Criminal Justice Legal Foundation


Maryland Study, When Properly Analyzed,
Supports Death Penalty

by Kent Scheidegger

Opponents of capital punishment in Maryland are calling upon newly inaugurated Governor Robert Ehrlich to break his campaign promise and maintain the death penalty moratorium imposed by his predecessor. They cite a study released January 7 as a reason to do so. However, a closer look at the numbers points to the opposite conclusion. The study confirms that Maryland should not only lift the moratorium, but it should use the death penalty more often.

The study was authorized by former Governor Parris Glendening. The lead author is University of Maryland Professor Raymond Paternoster, a well-known opponent of capital punishment. Its stated purpose is to examine "disparities" in capital sentencing by race or geography.

By far, the most powerful discrimination argument that could be made against capital punishment would be discrimination against minority defendants on the basis of their race. It was just such concerns that caused the Supreme Court to throw out all then-existing death penalty laws in 1972, resulting in a national overhaul of capital sentencing procedure. In Maryland, the study shows that the percentage of persons sentenced to death who are African-American is roughly the same as the percentage of persons who commit capital murder. After controlling for the legitimate differences in the cases, the study concludes "we have found no evidence that the race of the defendant matters in the processing of capital cases in the state."

This finding is particularly significant coming from a prominent opponent of capital punishment. It confirms similar results in studies in Georgia, California, New Jersey, and Nebraska, some of which were also conducted by death penalty opponents. The death penalty reforms put in place since the 1970s to eliminate discrimination are one of great successes of modern criminal law. Widespread opposition to capital punishment among the African-American community is understandable if there is reason to believe it is imposed discriminatorily based on the race of the defendant, but these studies should put those fears to rest.

The more difficult question is whether the death penalty is withheld in a discriminatory manner, i.e., whether murderers deserving of capital punishment are more likely to be let off with life when the victim is black.

Using statewide total numbers, the Paternoster study found that a death sentence is statistically more likely when the victim is white. However, when the various counties of Maryland are examined, a different picture emerges. The so-called race-of-victim effect nearly disappears when the county of prosecution is considered. "When the prosecuting jurisdiction is added to the model, the effect for the victim's race diminishes substantially, and is no longer statistically significant," the study's summary says. Prosecutors in Baltimore City, the jurisdiction with the highest percentage of African-American population, were the least likely to seek the death penalty in eligible cases.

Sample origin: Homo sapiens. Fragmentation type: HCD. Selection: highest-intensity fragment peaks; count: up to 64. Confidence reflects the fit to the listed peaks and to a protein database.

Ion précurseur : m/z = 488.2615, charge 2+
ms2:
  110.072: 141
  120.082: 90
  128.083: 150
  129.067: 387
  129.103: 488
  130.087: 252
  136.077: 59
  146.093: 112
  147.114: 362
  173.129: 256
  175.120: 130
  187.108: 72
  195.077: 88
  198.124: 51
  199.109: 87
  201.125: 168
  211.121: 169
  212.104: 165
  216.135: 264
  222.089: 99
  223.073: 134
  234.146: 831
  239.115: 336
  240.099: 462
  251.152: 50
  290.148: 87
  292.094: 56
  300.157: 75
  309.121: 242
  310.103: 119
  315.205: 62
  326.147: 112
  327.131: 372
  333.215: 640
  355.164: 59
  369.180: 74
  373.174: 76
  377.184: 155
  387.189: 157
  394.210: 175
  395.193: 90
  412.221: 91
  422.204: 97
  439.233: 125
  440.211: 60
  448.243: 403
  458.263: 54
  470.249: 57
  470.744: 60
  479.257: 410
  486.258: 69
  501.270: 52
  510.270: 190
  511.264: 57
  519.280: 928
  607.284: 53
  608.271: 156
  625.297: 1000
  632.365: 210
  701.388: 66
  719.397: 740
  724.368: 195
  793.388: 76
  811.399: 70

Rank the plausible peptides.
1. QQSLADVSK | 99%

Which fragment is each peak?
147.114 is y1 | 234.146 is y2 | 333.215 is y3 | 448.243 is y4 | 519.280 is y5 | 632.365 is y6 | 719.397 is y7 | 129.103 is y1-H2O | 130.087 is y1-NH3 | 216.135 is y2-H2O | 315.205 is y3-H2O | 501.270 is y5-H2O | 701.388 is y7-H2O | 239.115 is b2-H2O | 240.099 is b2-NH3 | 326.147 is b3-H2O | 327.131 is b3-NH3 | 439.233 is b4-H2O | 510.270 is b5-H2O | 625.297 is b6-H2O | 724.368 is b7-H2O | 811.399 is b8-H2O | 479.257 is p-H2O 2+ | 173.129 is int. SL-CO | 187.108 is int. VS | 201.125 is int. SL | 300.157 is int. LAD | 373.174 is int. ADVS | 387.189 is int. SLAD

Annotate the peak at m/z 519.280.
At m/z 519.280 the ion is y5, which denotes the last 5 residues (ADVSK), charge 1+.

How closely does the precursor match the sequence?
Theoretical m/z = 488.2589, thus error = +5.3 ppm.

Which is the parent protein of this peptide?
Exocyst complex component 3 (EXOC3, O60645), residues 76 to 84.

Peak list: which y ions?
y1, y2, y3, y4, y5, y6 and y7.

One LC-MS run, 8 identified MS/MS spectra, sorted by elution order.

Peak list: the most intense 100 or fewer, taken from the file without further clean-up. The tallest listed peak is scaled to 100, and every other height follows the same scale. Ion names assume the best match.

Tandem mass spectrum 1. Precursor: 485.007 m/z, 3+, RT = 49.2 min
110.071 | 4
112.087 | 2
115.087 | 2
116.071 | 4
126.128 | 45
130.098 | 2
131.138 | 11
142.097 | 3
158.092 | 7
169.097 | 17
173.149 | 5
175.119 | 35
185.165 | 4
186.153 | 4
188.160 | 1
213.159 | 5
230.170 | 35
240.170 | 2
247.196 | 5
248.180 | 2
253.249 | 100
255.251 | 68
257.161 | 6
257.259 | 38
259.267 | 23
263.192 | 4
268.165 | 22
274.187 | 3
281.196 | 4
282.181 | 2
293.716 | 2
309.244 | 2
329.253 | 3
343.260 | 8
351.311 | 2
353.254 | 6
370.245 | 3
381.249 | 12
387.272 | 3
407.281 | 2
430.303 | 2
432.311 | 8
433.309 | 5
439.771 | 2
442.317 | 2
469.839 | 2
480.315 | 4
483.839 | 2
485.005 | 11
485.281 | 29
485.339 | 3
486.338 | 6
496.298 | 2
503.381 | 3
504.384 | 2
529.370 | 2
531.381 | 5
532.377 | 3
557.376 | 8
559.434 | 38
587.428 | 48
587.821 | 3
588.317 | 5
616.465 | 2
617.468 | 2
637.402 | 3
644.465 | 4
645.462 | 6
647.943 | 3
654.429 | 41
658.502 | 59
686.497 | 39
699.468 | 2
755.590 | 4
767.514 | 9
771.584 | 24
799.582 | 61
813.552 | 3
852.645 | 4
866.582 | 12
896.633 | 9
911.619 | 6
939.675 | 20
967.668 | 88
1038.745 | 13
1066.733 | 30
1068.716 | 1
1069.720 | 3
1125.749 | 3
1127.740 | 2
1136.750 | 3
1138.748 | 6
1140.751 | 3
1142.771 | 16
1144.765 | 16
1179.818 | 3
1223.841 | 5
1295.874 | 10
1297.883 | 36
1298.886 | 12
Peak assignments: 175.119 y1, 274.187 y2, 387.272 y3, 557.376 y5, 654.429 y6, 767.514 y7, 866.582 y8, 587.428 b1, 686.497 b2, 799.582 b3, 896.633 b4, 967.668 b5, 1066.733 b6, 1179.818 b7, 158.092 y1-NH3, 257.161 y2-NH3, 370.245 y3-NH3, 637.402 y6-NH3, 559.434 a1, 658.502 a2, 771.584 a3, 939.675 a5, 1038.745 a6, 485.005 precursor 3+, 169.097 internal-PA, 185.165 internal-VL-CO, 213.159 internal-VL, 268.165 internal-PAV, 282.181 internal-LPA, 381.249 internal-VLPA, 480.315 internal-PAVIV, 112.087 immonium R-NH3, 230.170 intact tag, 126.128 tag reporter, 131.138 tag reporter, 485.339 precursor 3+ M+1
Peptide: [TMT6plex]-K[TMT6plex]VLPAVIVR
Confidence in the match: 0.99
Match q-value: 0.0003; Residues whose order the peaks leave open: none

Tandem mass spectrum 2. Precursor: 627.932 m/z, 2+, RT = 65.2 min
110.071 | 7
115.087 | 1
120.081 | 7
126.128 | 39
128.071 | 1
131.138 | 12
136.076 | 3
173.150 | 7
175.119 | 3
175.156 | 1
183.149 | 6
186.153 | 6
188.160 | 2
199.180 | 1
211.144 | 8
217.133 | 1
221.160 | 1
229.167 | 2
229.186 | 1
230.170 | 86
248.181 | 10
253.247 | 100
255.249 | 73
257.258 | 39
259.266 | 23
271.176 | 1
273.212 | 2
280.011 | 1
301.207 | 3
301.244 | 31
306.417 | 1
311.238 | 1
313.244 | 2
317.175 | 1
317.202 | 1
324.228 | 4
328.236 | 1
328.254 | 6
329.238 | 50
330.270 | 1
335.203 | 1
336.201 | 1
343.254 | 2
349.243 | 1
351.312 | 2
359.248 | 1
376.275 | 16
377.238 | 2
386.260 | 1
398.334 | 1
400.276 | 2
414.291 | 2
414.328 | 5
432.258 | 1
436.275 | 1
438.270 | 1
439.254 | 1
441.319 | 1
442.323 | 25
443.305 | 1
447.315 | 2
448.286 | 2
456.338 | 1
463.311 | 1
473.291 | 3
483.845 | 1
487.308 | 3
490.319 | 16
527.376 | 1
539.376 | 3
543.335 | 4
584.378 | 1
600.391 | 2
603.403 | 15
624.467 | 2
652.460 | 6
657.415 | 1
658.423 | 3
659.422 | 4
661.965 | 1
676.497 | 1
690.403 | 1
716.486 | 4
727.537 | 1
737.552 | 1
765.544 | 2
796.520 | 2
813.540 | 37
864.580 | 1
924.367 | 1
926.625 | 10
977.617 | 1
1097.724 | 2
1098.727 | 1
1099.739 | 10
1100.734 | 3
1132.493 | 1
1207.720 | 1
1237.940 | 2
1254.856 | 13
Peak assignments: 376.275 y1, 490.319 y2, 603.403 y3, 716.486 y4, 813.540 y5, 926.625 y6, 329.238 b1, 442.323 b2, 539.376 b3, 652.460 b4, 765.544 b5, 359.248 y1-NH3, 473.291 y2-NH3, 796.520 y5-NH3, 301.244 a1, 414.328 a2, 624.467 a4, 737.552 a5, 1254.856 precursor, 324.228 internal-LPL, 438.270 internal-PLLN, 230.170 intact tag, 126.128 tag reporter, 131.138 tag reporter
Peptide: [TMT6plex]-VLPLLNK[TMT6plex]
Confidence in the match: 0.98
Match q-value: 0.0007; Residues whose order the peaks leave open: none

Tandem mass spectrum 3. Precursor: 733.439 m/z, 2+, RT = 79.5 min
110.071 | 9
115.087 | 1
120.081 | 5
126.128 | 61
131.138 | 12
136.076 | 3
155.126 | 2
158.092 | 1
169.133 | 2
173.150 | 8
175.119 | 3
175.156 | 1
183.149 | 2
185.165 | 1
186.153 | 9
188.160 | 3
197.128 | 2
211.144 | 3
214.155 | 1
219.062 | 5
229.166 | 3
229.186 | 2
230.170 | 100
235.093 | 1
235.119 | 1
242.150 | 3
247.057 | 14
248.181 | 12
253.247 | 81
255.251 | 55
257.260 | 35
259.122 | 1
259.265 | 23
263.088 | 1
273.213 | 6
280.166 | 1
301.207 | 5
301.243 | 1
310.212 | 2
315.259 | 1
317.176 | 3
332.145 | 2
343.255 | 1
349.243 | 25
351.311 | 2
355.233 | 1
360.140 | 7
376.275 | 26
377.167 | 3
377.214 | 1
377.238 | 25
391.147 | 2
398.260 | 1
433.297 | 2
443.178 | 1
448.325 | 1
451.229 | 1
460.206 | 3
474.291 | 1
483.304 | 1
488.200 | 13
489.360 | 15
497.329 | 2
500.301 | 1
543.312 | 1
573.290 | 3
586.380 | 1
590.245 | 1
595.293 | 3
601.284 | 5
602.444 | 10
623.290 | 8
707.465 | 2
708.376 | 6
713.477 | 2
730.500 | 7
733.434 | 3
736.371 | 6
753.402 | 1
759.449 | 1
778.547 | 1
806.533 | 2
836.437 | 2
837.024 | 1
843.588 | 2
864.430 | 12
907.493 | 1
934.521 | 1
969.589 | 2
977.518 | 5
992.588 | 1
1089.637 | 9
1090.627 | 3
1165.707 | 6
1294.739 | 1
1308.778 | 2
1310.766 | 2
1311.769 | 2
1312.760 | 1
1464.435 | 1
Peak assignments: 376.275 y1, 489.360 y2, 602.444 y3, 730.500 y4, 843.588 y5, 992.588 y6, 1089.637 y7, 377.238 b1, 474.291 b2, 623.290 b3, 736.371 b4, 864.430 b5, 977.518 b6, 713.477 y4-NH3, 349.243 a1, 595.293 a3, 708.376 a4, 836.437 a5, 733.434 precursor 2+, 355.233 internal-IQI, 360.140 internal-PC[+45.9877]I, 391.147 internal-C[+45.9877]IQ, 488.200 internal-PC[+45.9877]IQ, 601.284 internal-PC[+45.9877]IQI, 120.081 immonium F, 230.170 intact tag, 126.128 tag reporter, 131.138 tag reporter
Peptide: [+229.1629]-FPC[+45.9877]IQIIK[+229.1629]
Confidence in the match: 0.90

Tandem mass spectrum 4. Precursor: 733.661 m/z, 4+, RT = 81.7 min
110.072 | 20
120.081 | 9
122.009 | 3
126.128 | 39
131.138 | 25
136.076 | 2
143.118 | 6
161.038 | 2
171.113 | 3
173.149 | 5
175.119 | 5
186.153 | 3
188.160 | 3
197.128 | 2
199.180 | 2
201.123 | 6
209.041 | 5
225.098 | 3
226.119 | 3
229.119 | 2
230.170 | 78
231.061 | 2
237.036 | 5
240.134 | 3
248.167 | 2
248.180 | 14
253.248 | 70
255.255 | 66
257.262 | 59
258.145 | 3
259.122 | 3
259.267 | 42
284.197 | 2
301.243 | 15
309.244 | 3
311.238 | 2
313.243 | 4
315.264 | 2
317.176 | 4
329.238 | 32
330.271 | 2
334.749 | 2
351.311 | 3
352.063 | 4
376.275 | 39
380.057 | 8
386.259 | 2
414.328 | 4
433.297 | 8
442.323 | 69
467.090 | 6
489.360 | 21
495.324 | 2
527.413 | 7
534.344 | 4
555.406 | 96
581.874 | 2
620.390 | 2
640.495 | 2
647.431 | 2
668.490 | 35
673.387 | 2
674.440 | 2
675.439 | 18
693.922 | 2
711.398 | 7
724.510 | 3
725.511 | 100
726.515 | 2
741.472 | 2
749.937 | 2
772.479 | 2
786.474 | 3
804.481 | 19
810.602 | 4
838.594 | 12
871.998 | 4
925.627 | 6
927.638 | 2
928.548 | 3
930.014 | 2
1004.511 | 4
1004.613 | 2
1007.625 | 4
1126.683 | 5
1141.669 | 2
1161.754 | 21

The study calls the variation by county "geographic disparity." I call it local government. The people in politically more conservative areas elect more tough-on-crime prosecutors. Those prosecutors seek the death penalty in a larger percentage of the cases for which it is allowed. Those areas also tend to have relatively larger percentages of white residents and hence a larger percentage of white homicide victims. Conversely, prosecutors elected in politically more liberal areas tend to seek the death penalty less often, and these areas tend to have large proportions of minority residents and minority victims of crime. The statistics that show up as a "race-of-victim effect" are not the result of racism in prosecution decisions but rather of the tough or soft prosecution policies chosen democratically by the people of each county when they elect their state's attorney.

If the numbers are correct, they indicate that the death penalty is not being invoked often enough in the predominately African-American areas of Maryland, to the detriment of crime victims in those areas. Several recent studies have confirmed what common sense has always told us - a death penalty that is actually enforced is a deterrent and saves innocent lives. For much too long, America's civil rights leadership has reflexively sided with the defense in matters of criminal law. The tragic result is a loss of advocacy for minority crime victims.

Properly interpreted, this study provides powerful support for Governor Ehrlich's promise to lift the moratorium. The absence of any discernable race-of-defendant effect means that the defendants on death row are not there because of race. The insufficient numbers of death sentences in black-victim cases means that defendants who deserved the death penalty may have escaped it because of race, but the constitutional protection against double jeopardy precludes any correction of those injustices. The best we can do is strive to protect all victims equally in the future.

January 2003